By the time I got home at the end of the day, though, I was mostly embarrassed. It felt like I had gotten too drunk and made an ass of myself. I hadn’t made out with this class of strangers, at least, but I had definitely told them I loved them and maybe some of us hugged for a beat longer than is socially acceptable. I told my husband about the events of the day with all the ironic distance I could muster. “You’re not going back, right?” he asked.
“Well,” I said, “I’ve already paid.”
The next day I walked in determined to keep myself sane and maybe take mental notes for the humorous essay I would write. Within minutes I was back under the spell of the guru, or more specifically, his beautiful acolytes. Would I tell the class how I was a wretch and unloved? I sure would! Would I cry in the arms of a Colombian stranger because I had never known the love and acceptance that he had known? It’s honestly a little hard to remember!
While I began to doubt that a meditation technique even existed, I didn’t exactly care anymore. I felt better than I had in weeks. This might have been a load of bullshit, but it was bullshit that had relieved me of my racing heart and death obsession.
That’s when the instructor and her assistants (all of them beautiful and serene) told us we were ready; we were going to learn the much-vaunted technique from the guru himself! The teachers were so excited that I thought he was going to make an entrance, perhaps descend via a pulley system from the ceiling.
We all sat cross-legged on the ground. It was time.
What we proceeded to learn was not a meditation technique at all but really just a complicated way to hyperventilate for 45 minutes. The first part consisted of vigorous inhales and exhales and felt like something a Russian bad guy would do before engaging in fisticuffs or jumping into the Baltic Sea.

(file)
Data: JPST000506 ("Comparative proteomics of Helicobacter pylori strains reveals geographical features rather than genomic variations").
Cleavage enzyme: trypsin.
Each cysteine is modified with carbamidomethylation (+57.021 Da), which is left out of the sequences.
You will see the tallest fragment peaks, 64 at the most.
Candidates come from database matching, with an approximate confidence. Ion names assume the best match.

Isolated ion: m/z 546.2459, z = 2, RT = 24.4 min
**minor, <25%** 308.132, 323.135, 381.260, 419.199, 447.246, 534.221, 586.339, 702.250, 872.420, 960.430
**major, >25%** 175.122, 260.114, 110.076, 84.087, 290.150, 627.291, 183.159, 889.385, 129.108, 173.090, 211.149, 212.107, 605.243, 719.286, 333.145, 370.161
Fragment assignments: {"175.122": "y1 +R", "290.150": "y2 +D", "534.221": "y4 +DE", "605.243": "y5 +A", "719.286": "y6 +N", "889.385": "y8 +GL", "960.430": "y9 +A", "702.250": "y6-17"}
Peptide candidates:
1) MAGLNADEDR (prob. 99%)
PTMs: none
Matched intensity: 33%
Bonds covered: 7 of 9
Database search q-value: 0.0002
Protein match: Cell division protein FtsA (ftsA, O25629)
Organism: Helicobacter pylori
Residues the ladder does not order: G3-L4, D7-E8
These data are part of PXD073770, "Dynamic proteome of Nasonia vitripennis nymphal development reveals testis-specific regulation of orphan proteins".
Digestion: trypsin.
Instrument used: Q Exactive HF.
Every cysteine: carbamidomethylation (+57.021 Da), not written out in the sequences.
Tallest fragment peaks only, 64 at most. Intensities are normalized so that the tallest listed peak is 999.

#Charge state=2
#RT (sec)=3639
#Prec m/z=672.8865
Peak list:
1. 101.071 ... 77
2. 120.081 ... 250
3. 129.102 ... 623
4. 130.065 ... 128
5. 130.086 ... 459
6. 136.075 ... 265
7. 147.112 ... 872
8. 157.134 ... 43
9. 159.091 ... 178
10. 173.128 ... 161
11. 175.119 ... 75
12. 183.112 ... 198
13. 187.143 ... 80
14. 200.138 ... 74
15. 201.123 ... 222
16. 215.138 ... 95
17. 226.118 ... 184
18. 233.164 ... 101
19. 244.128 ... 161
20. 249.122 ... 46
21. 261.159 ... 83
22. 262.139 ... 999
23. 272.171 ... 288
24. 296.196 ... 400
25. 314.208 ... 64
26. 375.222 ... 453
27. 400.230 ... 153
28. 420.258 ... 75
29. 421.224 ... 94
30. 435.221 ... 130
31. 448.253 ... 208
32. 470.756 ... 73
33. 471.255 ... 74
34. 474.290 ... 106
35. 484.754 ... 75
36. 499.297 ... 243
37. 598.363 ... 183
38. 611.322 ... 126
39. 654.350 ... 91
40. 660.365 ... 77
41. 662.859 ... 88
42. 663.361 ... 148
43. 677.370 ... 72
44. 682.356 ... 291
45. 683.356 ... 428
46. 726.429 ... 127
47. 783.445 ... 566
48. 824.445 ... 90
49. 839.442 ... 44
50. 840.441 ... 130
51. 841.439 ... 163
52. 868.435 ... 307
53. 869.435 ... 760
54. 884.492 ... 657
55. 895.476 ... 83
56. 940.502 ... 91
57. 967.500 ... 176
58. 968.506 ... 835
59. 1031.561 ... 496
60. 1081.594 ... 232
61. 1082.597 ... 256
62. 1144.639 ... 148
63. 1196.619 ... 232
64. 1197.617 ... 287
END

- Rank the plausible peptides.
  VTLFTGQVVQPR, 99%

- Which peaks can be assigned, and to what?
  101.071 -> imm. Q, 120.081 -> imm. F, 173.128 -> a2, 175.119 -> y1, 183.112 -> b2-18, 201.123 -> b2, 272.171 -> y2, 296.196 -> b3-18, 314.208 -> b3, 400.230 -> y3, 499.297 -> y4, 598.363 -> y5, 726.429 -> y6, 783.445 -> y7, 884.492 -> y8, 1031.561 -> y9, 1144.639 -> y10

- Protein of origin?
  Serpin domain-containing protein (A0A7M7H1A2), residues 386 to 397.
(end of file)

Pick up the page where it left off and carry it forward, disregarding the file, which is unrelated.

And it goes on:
And then the guru was in the room. Or rather, his voice, whistling out from the speakers around us.
He began to lead us through his sacred breathing thingy. He intoned the words “So” and “Ham” while we were to inhale on “so” and exhale on “ham.” It went like that for forever. Sometimes it was slow, sometimes it was fast. So….ham. So ham. So ham! SO HAM! I thought it would make a good tagline for ham. I wanted ham.
Mostly I got dizzy. At one point I felt my right hand curling into a fist with my index finger outstretched and then my hand began to climb into the air. It was like I had a giant foam finger in my mind that told me that we were all #1. After we were finished and all talking about our experiences, I mentioned this foam-finger phenomenon.
“It sounds like you were pointing toward heaven,” the teacher said.
(I learned later that your muscles can contract involuntarily when you hyperventilate. Science can be so disappointing.)
We went through the technique a few times, just to get it down. I felt like I had exited my body, but I was close, floating a few inches above it. I was disappointed that all we had done was, basically, pant, but at the same time, I felt amazing.
I left that class determined to breathe like this every day. I tried, really I did. But I had a toddler, and I was so tired. Ninety-nine percent of the time I’d fall asleep. The timing of the technique was complicated, and soon enough I forgot it. We had been invited to retake the class anytime for free, but there was no way I was going to spend another three days rebirthing and telling people I belonged to them.
As much as I want to make fun of the class, though, it worked. My panic attacks ended. (For a while, anyway.) I stopped obsessing about the crash and the screaming and the blood. I could play with my kid again and not cry about the inevitability of loss. Maybe the class was silly, but damned if it didn’t cure me. At that moment in my life, it was exactly the cult I had needed.